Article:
By Christian Viveros-Fauné
By Miriam Felton-Dansky
By Tom Sellar
By Tom Sellar
By Jessica Dawson
By Tom Sellar
By R. C. Baker
By Tom Sellar
Although the band broke up three decades ago, Abba continues to reverberate across cultural frontiers. Icelandic artist Ragnar Kjartansson has cribbed the title of the Swedish pop giants' final album, The Visitors, recorded when the foursome was dissolving amid divorce and discord, for his nine-screen, 64-minute ensemble piece that mulls the pain of separation as it segues from silly to sublime.
Start with the bearded, pale mastermind himself, reclining in a bathtub in a run-down upstate New York mansion, his guitar dipping into the soapy water. Kjartansson's image is projected onto one of the screens, each of which focuses on a single musician somewhere in the huge house. A banjo player tunes up, an accordionist adjusts her microphone, a guitarist settles onto the edge of a bed while a buxom woman lolls behind him. Finishing his work in one room, a technician hustles out the door only to appear moments later on another screen. Soon the players are all wearing headphones and that acute gaze of musicians everywhere awaiting their cue.
Unlike David's Marat, the 37-year old Kjartansson has not been murdered in his bath, though he seems bereft as he begins strumming his damp instrument and singing a refrain that all the musicians take up: "Once again/ I fall into/ my feminine ways." The words come from a poem written by Kjartansson's ex-wife, the artist's own divorce adding a pang reinforced by the performers' isolation: Each musician works alone, headphones joining them in communal sound. But these aren't feuding band members arriving in Bentleys on different days to lay down separate tracks for an engineer to knit together. Instead, the music unfurls in a single take, entwining the musicians in the ebb and flow of the simple tune while the multiple screens act like the torqued expanse of an Escher drawing. One camera focuses on an older man drowsing in a lawn chair and a disheveled chorus lounging on a white-colonnaded veranda, this exterior shot supplying quick context for gallery-goers entering at any point during the continuous loop.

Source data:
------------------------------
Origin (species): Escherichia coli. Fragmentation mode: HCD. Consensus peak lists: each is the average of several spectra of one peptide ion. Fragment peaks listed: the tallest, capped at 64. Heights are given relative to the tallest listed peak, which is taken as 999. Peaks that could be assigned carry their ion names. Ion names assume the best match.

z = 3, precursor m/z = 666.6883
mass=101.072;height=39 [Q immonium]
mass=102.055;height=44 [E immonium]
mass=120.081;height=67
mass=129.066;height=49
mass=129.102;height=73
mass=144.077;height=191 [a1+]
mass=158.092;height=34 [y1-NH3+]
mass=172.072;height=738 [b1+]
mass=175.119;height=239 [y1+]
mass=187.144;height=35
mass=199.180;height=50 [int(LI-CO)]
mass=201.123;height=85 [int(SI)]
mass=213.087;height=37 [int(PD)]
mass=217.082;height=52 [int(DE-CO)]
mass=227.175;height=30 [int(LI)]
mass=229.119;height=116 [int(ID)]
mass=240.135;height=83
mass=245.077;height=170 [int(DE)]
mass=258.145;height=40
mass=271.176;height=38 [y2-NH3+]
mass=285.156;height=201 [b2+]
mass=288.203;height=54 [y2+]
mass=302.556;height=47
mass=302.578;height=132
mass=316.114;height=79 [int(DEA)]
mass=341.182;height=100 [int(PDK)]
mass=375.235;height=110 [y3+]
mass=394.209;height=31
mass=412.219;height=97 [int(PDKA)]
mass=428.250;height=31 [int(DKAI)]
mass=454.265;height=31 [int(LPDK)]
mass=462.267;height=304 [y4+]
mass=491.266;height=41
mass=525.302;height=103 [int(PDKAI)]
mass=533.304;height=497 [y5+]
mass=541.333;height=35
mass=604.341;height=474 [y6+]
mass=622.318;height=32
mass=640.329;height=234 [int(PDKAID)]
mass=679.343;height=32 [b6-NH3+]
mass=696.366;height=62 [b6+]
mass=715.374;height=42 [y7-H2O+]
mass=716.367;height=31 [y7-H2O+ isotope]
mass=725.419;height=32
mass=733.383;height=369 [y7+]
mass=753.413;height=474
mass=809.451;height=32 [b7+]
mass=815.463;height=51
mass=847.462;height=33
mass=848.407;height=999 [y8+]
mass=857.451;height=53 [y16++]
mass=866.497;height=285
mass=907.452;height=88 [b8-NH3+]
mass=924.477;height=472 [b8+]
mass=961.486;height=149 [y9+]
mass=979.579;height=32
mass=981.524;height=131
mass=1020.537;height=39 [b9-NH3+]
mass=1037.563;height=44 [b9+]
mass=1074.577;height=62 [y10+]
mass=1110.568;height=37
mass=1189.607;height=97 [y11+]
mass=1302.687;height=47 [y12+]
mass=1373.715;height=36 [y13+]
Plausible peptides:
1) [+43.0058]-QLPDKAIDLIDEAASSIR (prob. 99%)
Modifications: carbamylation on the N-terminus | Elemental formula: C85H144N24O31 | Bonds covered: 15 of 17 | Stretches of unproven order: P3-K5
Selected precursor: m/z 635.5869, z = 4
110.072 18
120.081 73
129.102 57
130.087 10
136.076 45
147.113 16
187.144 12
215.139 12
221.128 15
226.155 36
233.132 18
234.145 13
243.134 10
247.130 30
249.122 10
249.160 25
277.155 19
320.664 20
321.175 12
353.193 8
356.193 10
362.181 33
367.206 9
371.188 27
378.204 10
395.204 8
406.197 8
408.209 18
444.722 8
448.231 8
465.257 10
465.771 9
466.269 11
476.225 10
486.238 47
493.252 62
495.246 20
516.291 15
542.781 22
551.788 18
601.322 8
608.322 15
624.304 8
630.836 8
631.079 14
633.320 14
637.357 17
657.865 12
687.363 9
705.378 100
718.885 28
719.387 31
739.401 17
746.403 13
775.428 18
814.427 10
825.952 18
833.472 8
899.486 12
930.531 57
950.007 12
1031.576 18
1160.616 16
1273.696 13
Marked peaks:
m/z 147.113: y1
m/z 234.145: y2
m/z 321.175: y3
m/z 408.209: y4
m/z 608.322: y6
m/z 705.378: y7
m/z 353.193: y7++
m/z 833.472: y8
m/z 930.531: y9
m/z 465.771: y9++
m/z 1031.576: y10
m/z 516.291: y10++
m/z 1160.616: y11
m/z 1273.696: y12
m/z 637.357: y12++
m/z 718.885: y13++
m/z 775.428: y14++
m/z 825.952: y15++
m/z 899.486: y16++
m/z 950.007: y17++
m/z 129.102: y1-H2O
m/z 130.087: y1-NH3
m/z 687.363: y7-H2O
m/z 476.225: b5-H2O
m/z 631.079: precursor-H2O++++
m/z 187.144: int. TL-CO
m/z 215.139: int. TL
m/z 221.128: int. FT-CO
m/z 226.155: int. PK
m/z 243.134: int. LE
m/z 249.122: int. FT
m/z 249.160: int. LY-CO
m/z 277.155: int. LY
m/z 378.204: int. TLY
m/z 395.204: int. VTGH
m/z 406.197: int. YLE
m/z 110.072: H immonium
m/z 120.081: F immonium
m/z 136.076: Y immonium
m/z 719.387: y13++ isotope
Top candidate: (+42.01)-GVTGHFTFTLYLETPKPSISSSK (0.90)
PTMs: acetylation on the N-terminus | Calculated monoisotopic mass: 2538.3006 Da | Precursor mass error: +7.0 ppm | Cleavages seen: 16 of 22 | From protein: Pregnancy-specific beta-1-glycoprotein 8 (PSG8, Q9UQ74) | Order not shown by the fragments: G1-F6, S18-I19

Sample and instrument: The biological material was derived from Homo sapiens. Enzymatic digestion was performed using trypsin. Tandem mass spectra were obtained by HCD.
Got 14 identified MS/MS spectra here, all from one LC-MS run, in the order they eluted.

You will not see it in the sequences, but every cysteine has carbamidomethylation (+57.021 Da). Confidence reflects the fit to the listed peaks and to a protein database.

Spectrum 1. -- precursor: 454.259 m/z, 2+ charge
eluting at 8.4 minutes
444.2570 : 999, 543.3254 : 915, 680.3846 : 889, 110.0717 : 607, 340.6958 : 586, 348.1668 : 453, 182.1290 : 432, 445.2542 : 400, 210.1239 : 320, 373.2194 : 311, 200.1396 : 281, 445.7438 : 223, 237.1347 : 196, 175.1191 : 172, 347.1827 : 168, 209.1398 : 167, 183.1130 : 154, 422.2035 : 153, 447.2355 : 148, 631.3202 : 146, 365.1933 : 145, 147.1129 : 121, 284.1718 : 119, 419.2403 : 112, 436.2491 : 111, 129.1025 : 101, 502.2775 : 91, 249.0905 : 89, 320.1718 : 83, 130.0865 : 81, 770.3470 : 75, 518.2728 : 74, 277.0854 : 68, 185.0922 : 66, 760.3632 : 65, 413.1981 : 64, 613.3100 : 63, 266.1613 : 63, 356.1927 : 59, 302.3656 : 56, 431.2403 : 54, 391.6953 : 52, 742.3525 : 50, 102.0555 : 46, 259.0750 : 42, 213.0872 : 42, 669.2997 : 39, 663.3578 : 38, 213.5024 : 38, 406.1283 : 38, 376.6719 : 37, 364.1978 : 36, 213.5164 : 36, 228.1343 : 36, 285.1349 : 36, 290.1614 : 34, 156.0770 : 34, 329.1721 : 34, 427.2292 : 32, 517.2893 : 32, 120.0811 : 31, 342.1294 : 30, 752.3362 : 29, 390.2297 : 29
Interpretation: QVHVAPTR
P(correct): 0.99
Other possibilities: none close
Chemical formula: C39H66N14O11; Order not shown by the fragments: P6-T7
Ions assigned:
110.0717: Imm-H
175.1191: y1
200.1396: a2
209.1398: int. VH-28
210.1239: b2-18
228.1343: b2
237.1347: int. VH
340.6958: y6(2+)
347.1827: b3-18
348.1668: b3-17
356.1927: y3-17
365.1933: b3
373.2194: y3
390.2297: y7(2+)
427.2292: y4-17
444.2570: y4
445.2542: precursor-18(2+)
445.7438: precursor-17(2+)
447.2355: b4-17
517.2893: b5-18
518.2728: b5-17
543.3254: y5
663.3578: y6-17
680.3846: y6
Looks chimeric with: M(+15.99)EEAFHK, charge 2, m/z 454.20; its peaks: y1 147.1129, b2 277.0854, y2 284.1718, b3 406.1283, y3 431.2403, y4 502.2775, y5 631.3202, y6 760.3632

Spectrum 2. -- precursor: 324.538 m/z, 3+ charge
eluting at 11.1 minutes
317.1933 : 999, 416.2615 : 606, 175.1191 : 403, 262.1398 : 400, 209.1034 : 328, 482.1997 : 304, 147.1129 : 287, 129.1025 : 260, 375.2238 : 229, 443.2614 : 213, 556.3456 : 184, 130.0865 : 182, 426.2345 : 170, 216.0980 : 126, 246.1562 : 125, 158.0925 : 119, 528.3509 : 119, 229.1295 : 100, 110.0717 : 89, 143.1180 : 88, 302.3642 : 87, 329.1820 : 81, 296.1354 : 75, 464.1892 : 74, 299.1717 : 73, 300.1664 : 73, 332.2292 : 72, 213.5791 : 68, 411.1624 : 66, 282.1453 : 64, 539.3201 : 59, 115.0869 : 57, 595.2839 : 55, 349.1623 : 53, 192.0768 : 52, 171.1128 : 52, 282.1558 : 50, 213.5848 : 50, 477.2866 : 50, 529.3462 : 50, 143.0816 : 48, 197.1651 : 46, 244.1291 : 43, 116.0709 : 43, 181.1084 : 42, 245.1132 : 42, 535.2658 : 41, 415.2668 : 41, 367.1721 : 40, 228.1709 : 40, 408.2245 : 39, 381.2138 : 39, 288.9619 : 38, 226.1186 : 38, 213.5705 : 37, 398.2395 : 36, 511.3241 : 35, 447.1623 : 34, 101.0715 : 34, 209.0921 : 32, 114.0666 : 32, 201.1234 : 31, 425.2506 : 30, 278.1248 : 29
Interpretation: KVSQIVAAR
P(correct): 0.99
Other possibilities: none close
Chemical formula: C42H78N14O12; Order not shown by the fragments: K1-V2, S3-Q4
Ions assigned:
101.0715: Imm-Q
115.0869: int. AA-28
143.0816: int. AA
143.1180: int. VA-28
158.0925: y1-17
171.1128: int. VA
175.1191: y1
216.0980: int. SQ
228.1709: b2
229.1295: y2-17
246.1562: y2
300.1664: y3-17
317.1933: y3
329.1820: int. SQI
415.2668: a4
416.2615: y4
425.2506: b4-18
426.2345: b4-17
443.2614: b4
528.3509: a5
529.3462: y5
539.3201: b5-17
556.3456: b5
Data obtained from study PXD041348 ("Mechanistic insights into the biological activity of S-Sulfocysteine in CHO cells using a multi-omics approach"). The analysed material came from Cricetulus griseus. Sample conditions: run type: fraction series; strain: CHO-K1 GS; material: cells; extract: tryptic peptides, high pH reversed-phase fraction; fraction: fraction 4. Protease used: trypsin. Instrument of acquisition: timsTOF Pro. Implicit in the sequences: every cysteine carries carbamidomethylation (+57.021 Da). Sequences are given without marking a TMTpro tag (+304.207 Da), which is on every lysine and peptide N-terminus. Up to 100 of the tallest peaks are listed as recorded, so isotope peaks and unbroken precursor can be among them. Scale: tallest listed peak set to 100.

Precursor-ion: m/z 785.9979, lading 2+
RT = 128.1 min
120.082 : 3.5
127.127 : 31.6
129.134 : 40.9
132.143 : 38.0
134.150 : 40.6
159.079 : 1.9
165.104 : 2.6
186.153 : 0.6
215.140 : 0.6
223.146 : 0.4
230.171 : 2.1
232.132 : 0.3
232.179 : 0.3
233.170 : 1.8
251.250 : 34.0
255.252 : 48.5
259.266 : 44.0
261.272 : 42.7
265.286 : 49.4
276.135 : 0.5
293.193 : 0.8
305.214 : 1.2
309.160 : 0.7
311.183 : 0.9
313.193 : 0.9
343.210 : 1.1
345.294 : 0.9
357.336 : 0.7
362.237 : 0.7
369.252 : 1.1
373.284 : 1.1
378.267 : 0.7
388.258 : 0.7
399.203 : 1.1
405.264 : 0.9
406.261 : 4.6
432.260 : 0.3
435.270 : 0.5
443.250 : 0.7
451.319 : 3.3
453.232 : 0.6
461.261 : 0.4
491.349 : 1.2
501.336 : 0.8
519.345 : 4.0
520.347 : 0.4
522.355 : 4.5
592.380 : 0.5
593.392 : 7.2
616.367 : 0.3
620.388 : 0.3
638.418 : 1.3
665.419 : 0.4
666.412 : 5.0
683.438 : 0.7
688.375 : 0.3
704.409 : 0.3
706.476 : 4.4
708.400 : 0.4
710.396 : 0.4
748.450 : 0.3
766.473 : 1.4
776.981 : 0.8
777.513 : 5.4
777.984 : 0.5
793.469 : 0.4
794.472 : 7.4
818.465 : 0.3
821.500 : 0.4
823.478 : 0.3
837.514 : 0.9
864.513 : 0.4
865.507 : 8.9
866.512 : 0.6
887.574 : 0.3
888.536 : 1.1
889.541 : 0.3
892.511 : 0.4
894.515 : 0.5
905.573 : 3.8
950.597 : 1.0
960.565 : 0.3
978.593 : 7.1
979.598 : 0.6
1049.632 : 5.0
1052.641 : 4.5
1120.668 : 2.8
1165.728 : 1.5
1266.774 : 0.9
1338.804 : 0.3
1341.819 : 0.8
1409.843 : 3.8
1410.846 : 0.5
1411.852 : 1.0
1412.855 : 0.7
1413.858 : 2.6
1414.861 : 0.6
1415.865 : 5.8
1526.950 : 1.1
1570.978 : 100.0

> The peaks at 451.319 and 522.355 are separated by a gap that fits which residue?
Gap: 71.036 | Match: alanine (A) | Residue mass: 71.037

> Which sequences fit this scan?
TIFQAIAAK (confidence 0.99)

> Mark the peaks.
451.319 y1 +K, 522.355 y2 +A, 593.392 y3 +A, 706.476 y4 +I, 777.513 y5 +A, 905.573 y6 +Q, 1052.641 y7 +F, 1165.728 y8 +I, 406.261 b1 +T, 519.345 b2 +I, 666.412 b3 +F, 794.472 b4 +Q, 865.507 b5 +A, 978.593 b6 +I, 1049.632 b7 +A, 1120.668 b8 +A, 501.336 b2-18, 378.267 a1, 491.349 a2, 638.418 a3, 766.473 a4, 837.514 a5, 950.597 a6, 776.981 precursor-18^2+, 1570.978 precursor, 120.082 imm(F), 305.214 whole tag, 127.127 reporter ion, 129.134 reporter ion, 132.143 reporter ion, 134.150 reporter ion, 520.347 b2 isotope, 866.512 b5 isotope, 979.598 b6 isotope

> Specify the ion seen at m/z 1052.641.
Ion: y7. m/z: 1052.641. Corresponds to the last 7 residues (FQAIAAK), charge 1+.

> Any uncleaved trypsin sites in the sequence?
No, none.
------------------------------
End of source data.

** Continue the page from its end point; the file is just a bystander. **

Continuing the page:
After one harmonic convergence, two participants join for a toast, their glasses clinking. Kjartansson and his collaborators haven't filmed a documentary of an event; instead, they've created an enveloping emotional space. Speakers arrayed throughout the gallery create a sonic environment that sets audience members wandering amid the screens, trying to match individual sounds to performances as if visitors to the mansion itself. Its shabby, spacious rooms, atmospheric as Sargent paintings, combine with the melody to rise above the sum of these bedraggled parts. Another repeated lyric straddles the cosmic and the intimate: "There are stars / exploding around you / and there's nothing / nothing / you can do"—a sentiment echoed when the elderly gent occasionally sets off a cannon.
While it's helpful to know of Kjartansson's personal woes and the title's derivation, a viewer arriving cold will still be pulled in by the unfeigned intensity of the players, perhaps tempted to invent fictions about the lissome accordionist in her revealing smock or the piano player's fetish for hefty cigars.
Eventually the drummer leans forward, hands pressed together, as if grateful that this protracted take has arrived somewhere within the realm of what they had collectively envisioned. He stands up, subtracting his instrument from the quieting dirge. Soon the players gather around a piano with a bottle of champagne. Now, sans headphones, they all sing along to the guitar strumming of Kjartansson, risen in a red bath towel, which he momentarily doffs to sop up spilled bubbly—a jocular coda to his theme of emotional exposure. With homely bonhomie, the troupe strolls outside into the Hudson River Valley's verdant lushness, the rolling hills, like the undulating melody, dissipating into late-summer mist.
Finally, the technician walks through empty rooms, whistling and killing cameras for the few minutes it takes the screens to go dark, conveying a sense of the manse's sprawl. Kjartansson has exchanged the thundering sensations of the multiplex for an intimate experience, conjuring a portrayal of heartbreak leavened with the hope that you can always move on, literally and figuratively.
There is violence in these colorful, energetic paintings. A Greek artist who lives and works in Berlin, Despina Stokou crams her canvases with photos clipped from skin magazines, collaged texts, bursts of spray-paint, and scabby abrasions. QR codes pasted on the walls guide your smartphone to source materials, blog posts, and other digital scat. The paintings aren't hung but are propped atop slabs of wood or rest on angle irons buttressed with C-clamps. Jagged text in one painting squawks, "I LOVE YOUR DRESS!," the compliment belied by the porn shot forming the dot of the exclamation point.
Words get nasty here. In a nearly eight-foot-high canvas with a smeared gray ground, black letters snarl, "How is an oil painting going to protect your family when the Muslims come?" Stokou found the phrase amid reader comments appended to a CNN article about the devastation of Hurricane Sandy on the Chelsea gallery district. This philistinism recalls a quote from Sotheby's bigwig Tobias Meyer: "The best art is the most expensive because the market is so smart." There you have it—art is only worthwhile if it can provide a shield against terrorist bullets or a hedge against inflation.